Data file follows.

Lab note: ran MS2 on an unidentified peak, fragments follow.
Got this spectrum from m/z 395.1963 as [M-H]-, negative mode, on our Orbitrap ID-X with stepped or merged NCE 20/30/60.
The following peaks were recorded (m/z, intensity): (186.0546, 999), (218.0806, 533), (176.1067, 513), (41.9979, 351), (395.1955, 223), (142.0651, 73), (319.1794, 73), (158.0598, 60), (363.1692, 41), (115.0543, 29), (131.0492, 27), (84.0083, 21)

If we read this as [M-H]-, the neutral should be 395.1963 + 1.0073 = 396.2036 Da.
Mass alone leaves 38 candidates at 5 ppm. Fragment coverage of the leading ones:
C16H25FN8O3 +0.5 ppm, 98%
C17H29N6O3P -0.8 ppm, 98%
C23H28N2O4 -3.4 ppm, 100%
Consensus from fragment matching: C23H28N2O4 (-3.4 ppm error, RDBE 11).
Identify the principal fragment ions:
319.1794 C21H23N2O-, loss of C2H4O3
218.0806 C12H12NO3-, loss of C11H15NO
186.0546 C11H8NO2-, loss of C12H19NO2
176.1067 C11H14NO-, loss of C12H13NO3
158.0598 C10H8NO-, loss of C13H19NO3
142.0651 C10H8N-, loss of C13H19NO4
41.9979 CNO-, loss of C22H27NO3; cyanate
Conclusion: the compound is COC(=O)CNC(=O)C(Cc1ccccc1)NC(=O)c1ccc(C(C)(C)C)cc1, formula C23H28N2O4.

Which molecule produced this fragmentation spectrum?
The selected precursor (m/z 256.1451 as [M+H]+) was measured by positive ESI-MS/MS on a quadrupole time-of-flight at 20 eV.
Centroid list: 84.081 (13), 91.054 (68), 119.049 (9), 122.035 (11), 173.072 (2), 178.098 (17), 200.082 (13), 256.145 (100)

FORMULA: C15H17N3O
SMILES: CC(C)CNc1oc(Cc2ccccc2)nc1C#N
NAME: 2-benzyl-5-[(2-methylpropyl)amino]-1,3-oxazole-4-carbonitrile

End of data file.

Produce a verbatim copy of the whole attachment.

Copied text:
Lab note: ran MS2 on an unidentified peak, fragments follow.
Got this spectrum from m/z 395.1963 as [M-H]-, negative mode, on our Orbitrap ID-X with stepped or merged NCE 20/30/60.
The following peaks were recorded (m/z, intensity): (186.0546, 999), (218.0806, 533), (176.1067, 513), (41.9979, 351), (395.1955, 223), (142.0651, 73), (319.1794, 73), (158.0598, 60), (363.1692, 41), (115.0543, 29), (131.0492, 27), (84.0083, 21)

If we read this as [M-H]-, the neutral should be 395.1963 + 1.0073 = 396.2036 Da.
Mass alone leaves 38 candidates at 5 ppm. Fragment coverage of the leading ones:
C16H25FN8O3 +0.5 ppm, 98%
C17H29N6O3P -0.8 ppm, 98%
C23H28N2O4 -3.4 ppm, 100%
Consensus from fragment matching: C23H28N2O4 (-3.4 ppm error, RDBE 11).
Identify the principal fragment ions:
319.1794 C21H23N2O-, loss of C2H4O3
218.0806 C12H12NO3-, loss of C11H15NO
186.0546 C11H8NO2-, loss of C12H19NO2
176.1067 C11H14NO-, loss of C12H13NO3
158.0598 C10H8NO-, loss of C13H19NO3
142.0651 C10H8N-, loss of C13H19NO4
41.9979 CNO-, loss of C22H27NO3; cyanate
Conclusion: the compound is COC(=O)CNC(=O)C(Cc1ccccc1)NC(=O)c1ccc(C(C)(C)C)cc1, formula C23H28N2O4.

Which molecule produced this fragmentation spectrum?
The selected precursor (m/z 256.1451 as [M+H]+) was measured by positive ESI-MS/MS on a quadrupole time-of-flight at 20 eV.
Centroid list: 84.081 (13), 91.054 (68), 119.049 (9), 122.035 (11), 173.072 (2), 178.098 (17), 200.082 (13), 256.145 (100)

FORMULA: C15H17N3O
SMILES: CC(C)CNc1oc(Cc2ccccc2)nc1C#N
NAME: 2-benzyl-5-[(2-methylpropyl)amino]-1,3-oxazole-4-carbonitrile